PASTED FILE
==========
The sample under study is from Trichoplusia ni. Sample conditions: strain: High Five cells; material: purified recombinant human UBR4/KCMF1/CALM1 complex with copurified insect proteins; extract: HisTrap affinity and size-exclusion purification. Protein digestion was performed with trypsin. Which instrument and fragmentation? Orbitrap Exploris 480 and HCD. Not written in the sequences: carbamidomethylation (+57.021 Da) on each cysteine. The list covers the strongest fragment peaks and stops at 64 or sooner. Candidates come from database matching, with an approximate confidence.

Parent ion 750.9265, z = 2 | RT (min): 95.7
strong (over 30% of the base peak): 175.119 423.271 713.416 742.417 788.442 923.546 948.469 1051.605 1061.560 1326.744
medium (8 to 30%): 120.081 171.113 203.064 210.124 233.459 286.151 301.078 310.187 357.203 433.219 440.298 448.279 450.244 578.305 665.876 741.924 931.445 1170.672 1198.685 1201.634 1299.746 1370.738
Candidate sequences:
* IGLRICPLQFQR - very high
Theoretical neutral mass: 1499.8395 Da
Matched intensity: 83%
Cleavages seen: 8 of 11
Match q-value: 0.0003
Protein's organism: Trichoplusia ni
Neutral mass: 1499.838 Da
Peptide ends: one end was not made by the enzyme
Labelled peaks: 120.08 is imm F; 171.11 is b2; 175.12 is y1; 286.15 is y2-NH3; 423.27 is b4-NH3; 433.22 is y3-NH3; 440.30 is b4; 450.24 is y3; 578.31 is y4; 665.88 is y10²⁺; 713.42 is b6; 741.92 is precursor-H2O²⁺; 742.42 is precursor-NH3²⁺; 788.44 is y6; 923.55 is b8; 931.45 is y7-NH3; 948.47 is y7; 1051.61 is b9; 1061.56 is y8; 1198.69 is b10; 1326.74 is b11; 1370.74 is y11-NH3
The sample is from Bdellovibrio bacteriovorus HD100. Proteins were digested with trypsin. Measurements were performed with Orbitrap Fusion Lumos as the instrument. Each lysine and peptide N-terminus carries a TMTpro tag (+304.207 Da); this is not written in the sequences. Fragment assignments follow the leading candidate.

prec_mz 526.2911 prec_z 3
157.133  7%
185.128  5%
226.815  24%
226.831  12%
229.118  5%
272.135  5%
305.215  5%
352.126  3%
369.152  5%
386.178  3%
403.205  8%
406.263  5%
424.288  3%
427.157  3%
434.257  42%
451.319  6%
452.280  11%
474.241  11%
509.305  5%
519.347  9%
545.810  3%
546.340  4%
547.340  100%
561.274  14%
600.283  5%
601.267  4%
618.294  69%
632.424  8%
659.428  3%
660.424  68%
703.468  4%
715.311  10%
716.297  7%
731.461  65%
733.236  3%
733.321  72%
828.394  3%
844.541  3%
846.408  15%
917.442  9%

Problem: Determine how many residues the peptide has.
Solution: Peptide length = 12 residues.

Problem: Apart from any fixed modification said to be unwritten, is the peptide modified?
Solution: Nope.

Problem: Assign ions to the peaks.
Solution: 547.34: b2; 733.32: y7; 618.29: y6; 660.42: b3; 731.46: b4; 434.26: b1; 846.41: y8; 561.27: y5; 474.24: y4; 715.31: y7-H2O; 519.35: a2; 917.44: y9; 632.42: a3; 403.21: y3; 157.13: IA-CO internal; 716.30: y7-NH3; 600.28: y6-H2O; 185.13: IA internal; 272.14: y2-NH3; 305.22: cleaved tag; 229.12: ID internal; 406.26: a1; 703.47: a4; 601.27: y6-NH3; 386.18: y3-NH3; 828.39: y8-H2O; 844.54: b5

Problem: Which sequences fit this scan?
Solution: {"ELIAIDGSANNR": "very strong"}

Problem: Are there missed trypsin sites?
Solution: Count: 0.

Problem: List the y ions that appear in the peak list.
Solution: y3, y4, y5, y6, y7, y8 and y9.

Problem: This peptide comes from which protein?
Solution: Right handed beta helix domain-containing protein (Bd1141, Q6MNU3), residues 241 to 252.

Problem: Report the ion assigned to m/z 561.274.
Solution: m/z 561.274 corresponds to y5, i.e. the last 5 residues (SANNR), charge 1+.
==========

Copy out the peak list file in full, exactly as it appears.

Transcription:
The sample under study is from Trichoplusia ni. Sample conditions: strain: High Five cells; material: purified recombinant human UBR4/KCMF1/CALM1 complex with copurified insect proteins; extract: HisTrap affinity and size-exclusion purification. Protein digestion was performed with trypsin. Which instrument and fragmentation? Orbitrap Exploris 480 and HCD. Not written in the sequences: carbamidomethylation (+57.021 Da) on each cysteine. The list covers the strongest fragment peaks and stops at 64 or sooner. Candidates come from database matching, with an approximate confidence.

Parent ion 750.9265, z = 2 | RT (min): 95.7
strong (over 30% of the base peak): 175.119 423.271 713.416 742.417 788.442 923.546 948.469 1051.605 1061.560 1326.744
medium (8 to 30%): 120.081 171.113 203.064 210.124 233.459 286.151 301.078 310.187 357.203 433.219 440.298 448.279 450.244 578.305 665.876 741.924 931.445 1170.672 1198.685 1201.634 1299.746 1370.738
Candidate sequences:
* IGLRICPLQFQR - very high
Theoretical neutral mass: 1499.8395 Da
Matched intensity: 83%
Cleavages seen: 8 of 11
Match q-value: 0.0003
Protein's organism: Trichoplusia ni
Neutral mass: 1499.838 Da
Peptide ends: one end was not made by the enzyme
Labelled peaks: 120.08 is imm F; 171.11 is b2; 175.12 is y1; 286.15 is y2-NH3; 423.27 is b4-NH3; 433.22 is y3-NH3; 440.30 is b4; 450.24 is y3; 578.31 is y4; 665.88 is y10²⁺; 713.42 is b6; 741.92 is precursor-H2O²⁺; 742.42 is precursor-NH3²⁺; 788.44 is y6; 923.55 is b8; 931.45 is y7-NH3; 948.47 is y7; 1051.61 is b9; 1061.56 is y8; 1198.69 is b10; 1326.74 is b11; 1370.74 is y11-NH3
The sample is from Bdellovibrio bacteriovorus HD100. Proteins were digested with trypsin. Measurements were performed with Orbitrap Fusion Lumos as the instrument. Each lysine and peptide N-terminus carries a TMTpro tag (+304.207 Da); this is not written in the sequences. Fragment assignments follow the leading candidate.

prec_mz 526.2911 prec_z 3
157.133  7%
185.128  5%
226.815  24%
226.831  12%
229.118  5%
272.135  5%
305.215  5%
352.126  3%
369.152  5%
386.178  3%
403.205  8%
406.263  5%
424.288  3%
427.157  3%
434.257  42%
451.319  6%
452.280  11%
474.241  11%
509.305  5%
519.347  9%
545.810  3%
546.340  4%
547.340  100%
561.274  14%
600.283  5%
601.267  4%
618.294  69%
632.424  8%
659.428  3%
660.424  68%
703.468  4%
715.311  10%
716.297  7%
731.461  65%
733.236  3%
733.321  72%
828.394  3%
844.541  3%
846.408  15%
917.442  9%

Problem: Determine how many residues the peptide has.
Solution: Peptide length = 12 residues.

Problem: Apart from any fixed modification said to be unwritten, is the peptide modified?
Solution: Nope.

Problem: Assign ions to the peaks.
Solution: 547.34: b2; 733.32: y7; 618.29: y6; 660.42: b3; 731.46: b4; 434.26: b1; 846.41: y8; 561.27: y5; 474.24: y4; 715.31: y7-H2O; 519.35: a2; 917.44: y9; 632.42: a3; 403.21: y3; 157.13: IA-CO internal; 716.30: y7-NH3; 600.28: y6-H2O; 185.13: IA internal; 272.14: y2-NH3; 305.22: cleaved tag; 229.12: ID internal; 406.26: a1; 703.47: a4; 601.27: y6-NH3; 386.18: y3-NH3; 828.39: y8-H2O; 844.54: b5

Problem: Which sequences fit this scan?
Solution: {"ELIAIDGSANNR": "very strong"}

Problem: Are there missed trypsin sites?
Solution: Count: 0.

Problem: List the y ions that appear in the peak list.
Solution: y3, y4, y5, y6, y7, y8 and y9.

Problem: This peptide comes from which protein?
Solution: Right handed beta helix domain-containing protein (Bd1141, Q6MNU3), residues 241 to 252.

Problem: Report the ion assigned to m/z 561.274.
Solution: m/z 561.274 corresponds to y5, i.e. the last 5 residues (SANNR), charge 1+.